Secret Eaters, Secret Viewers

The lies we tell ourselves

Channel 4’s Secret Eaters was rather fun, in a smugness-inducing way.  We got to see a portly couple talking about their eating habits – bananas, healthy Sundays and an occasional treat – they claimed.  Then we followed them around to watch the truth.  Sorry TRUTH, as they stuffed themselves from morning till night.  The husband got through more than 7,000 calories on his healthy Sunday and his wife wasn’t far behind.

It was satisfying in a cruel way – not only was their eating dreadful to observe but they were scoffing liars to boot.  It was like watching an unemployed person (or scrounger in the vernacular) having a kip while scratching his bottom.

Not cause and effect, I should point out

Note, correlation does not imply causality (and sorry, I don’t know who drew this excellent cartoon)

 

So, all very awkward and finger-pointing, (and I wasn’t entirely convinced that this really was their normal behaviour).  But it did make a serious point – that the little lies we tell ourselves about how much we eat are making us fatter.  My mother spent decades confused as to how she was unable to lose weight until a gastric bypass resolved it once and for all (or not quite) and she lost 100lbs.

Unless you get someone to follow you around and log everything (or perhaps get someone to follow your logs around…), it’s hard to remember what you’ve eaten and what you haven’t.  If we are confronted by how much we eat, we might do less of it, as the programme pointed out, helpfully (so, delay the postprandial sweeping away of wrappers and bones… they can still serve a purpose).

Secret cameras... it'll help

Secret cameras… to observe is to understand

What has this got to do with TV?

What goes for diets can go for TV.  If you ask someone how long they spend watching TV, they don’t really know.  They tend to underestimate how much they get through.  (Though they seem to overestimate the time they spend consuming news, according to this study).

The figures are quite striking.  Some years ago, they asked people to estimate how long they spent consuming various media *.  And then they observed them to find out how long they actually spent.  They were hopeless.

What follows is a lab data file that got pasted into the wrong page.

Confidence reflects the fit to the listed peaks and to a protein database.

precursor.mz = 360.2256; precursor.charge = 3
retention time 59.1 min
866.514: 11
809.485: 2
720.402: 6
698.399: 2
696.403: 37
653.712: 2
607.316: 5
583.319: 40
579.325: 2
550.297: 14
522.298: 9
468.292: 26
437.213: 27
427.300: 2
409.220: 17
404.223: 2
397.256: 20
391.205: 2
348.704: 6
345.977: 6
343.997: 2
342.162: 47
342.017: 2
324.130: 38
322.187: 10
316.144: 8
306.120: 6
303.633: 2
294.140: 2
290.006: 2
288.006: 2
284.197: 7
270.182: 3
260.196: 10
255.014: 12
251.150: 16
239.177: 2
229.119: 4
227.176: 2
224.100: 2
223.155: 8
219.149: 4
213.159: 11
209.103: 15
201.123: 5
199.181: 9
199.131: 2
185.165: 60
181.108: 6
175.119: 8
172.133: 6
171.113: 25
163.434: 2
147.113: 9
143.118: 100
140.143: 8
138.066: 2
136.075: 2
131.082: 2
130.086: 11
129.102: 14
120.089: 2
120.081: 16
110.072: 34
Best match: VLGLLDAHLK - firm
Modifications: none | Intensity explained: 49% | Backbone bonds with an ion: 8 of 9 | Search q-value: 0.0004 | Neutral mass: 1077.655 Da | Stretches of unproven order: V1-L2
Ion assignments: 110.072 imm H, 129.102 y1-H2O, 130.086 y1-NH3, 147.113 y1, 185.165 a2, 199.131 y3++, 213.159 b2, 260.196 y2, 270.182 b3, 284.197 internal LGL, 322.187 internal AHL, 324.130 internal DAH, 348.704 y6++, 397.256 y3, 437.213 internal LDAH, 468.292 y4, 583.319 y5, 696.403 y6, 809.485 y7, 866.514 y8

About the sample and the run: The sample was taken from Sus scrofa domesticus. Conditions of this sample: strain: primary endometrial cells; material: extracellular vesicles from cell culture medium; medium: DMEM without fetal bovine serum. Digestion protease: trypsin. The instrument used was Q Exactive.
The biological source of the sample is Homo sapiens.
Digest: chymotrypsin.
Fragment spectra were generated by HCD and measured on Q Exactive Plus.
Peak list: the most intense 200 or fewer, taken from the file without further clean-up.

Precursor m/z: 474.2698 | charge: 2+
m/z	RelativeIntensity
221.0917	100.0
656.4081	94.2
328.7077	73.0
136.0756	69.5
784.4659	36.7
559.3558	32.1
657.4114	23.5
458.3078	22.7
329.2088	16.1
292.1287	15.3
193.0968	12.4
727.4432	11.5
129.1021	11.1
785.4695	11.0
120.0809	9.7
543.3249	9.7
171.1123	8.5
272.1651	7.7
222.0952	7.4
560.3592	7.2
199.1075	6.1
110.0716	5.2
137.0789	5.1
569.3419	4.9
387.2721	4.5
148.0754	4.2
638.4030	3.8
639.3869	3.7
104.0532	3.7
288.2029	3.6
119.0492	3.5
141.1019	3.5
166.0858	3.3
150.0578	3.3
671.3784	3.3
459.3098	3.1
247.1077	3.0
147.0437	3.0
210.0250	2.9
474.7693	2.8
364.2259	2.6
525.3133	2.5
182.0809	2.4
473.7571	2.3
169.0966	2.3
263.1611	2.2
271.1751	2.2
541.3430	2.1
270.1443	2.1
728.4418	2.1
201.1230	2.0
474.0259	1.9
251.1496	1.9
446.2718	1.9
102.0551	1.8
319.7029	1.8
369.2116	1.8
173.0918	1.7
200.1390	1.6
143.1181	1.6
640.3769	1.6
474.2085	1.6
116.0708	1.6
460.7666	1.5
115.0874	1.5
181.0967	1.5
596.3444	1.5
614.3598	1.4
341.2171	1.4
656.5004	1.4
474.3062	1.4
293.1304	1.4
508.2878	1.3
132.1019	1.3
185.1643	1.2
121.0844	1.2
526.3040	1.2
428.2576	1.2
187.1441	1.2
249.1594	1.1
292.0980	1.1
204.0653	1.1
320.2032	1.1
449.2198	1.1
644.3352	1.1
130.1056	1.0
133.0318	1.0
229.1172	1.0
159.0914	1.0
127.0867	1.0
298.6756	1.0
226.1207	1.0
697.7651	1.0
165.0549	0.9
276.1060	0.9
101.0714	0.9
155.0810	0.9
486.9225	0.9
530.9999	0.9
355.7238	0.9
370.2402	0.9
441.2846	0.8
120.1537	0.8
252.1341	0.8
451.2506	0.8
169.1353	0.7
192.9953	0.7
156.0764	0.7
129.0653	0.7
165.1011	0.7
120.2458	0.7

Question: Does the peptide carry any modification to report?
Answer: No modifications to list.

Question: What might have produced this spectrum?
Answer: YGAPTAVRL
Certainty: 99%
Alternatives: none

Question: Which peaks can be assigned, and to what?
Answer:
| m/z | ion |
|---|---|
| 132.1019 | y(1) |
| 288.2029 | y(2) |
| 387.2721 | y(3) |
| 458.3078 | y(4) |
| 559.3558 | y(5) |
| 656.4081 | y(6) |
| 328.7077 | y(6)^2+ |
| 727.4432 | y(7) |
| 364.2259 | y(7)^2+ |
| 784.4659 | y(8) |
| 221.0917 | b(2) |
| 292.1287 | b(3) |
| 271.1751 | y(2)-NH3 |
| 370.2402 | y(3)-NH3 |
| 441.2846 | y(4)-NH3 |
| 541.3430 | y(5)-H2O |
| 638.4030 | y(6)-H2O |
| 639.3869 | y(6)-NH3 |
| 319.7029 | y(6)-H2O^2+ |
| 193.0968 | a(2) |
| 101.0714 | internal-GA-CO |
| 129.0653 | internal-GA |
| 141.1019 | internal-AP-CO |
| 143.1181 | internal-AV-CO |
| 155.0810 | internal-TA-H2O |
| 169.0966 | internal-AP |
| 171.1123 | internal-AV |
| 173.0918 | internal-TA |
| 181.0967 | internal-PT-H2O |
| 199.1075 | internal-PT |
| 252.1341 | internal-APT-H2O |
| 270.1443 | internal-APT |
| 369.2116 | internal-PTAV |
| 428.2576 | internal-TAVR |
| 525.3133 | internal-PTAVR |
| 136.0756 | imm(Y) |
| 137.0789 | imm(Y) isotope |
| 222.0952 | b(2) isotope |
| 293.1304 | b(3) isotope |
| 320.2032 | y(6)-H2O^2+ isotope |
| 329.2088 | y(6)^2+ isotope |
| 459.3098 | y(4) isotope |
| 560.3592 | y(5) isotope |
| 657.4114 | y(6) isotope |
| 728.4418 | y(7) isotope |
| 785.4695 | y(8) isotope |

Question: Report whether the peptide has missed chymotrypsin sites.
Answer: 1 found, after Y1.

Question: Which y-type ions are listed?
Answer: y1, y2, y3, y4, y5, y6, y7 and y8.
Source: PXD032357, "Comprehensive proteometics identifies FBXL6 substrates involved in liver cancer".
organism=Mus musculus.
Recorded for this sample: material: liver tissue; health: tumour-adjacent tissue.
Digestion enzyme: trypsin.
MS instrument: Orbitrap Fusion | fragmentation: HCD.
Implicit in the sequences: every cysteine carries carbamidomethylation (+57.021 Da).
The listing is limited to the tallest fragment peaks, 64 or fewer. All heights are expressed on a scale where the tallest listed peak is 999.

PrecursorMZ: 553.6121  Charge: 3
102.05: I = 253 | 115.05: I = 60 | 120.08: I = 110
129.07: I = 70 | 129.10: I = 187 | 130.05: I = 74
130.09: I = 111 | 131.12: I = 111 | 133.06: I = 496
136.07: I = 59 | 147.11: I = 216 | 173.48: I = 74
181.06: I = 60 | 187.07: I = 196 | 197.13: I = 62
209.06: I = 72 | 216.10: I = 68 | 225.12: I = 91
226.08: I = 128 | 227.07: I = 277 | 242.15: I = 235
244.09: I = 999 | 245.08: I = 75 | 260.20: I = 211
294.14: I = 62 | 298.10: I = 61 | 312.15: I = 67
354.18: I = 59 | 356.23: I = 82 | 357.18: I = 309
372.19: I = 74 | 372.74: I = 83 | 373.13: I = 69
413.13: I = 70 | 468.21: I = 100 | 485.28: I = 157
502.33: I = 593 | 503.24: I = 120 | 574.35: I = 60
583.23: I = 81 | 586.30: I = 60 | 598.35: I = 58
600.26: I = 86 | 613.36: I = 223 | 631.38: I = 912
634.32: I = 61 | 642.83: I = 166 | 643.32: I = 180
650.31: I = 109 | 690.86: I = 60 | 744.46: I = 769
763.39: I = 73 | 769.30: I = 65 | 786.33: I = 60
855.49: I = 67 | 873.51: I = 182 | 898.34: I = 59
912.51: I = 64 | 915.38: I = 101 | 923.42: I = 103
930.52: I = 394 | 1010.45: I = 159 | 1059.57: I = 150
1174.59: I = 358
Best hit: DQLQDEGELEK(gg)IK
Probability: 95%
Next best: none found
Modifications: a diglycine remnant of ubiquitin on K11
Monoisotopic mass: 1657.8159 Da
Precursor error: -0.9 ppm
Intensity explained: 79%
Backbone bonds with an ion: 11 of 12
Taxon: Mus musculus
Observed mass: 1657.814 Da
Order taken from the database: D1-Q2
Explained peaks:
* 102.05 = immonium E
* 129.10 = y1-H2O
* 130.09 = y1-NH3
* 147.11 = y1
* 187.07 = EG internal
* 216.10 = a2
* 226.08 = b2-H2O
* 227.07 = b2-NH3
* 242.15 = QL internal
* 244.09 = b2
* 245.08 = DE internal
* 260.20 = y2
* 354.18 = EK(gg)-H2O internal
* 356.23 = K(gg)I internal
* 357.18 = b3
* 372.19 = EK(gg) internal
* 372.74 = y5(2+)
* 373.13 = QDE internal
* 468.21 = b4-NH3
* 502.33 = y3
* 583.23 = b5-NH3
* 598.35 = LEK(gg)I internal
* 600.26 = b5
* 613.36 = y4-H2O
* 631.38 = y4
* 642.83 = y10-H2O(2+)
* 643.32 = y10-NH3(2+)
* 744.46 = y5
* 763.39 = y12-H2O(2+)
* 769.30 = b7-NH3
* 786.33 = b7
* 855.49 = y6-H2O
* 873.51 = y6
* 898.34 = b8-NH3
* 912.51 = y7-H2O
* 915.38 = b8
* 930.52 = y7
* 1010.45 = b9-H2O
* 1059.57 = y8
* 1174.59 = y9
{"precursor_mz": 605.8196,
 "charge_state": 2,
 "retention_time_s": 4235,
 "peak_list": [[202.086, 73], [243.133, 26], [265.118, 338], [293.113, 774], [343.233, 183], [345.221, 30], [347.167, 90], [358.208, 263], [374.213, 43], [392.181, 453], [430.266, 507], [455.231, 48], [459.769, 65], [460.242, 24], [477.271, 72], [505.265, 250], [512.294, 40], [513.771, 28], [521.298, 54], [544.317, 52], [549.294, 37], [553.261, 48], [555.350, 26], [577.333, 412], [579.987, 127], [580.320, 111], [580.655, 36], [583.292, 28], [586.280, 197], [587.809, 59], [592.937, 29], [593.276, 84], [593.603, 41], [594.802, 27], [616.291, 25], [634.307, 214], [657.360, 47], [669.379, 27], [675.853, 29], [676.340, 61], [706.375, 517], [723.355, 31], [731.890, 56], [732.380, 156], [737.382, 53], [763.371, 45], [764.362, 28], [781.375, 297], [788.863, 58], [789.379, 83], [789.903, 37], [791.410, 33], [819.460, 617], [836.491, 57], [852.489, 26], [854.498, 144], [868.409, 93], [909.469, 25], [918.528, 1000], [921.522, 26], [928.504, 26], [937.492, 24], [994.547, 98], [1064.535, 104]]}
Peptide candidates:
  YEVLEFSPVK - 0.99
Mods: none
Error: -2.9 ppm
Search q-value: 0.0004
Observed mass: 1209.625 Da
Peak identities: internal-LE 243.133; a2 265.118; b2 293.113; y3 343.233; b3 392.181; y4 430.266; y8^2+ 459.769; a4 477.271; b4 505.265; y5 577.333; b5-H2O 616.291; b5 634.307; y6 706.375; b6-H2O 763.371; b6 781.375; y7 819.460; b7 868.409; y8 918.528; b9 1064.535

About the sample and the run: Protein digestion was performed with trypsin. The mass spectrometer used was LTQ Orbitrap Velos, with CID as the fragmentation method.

Reading newspapers?  They said 15 minutes.  They actually spent 17.  That’s a decent estimate.

Reading magazines?  They said 8 minutes a day.  The truth? 14 minutes.  Again, this is reasonable.

Listening to the radio? They said 74 minutes.  They actually spent 129 minutes.  Hmm…

Watching TV? The public said 121 minutes. Two hours. The truth? 319 minutes. More than 5 hours.

So, that’s three hours a day that they forgot that they spend with the TV.

They weren’t much cop at estimating time spent online either.

The reasons why people can’t estimate their current behaviour are complex. They would include self-image and embarrassment, forgetfulness, time-blindness, the gap between unconscious habits and rationalised recall of behaviour, and other complex brain processes you’d need a grounding in behavioural economics to unpick.  Perhaps some people don’t think they are really consuming radio or TV because they aren’t totally focussed on it at the time (when in fact they are still consuming it).

And perhaps that’s a good thing.  If we knew how long we really spent doing what we do, we might want to stop. And what would be the point of that when it’s such fun?  We don’t want guilt ruining things.

But for measuring consumer behaviour, it does rather make the point that relying on people’s own estimates of their behaviour (unless there’s no other way to do it) is a fairly useless way to get to the truth.

And asking the public to forecast what they’ll do in the future might help research company wallets put on weight, but it’s likely to expand our knowledge of what’s really going to happen.

 

On another note, interesting to see Gogglebox airing on Channel 4 last night, at the same time as Charlie Brooker’s ‘How TV Ruined Your Life‘.  Two wonderful celebrations of how powerful TV is.  These are good times to be thinking about TV enriches our lives.

 

* Papper, Holmes, Popovich, “Middletown Media Studies,” The International Digital Media & Arts Association Journal, Vol. 1, No. 1, Spring 2004.  Recently quoted in an excellent report by the ARF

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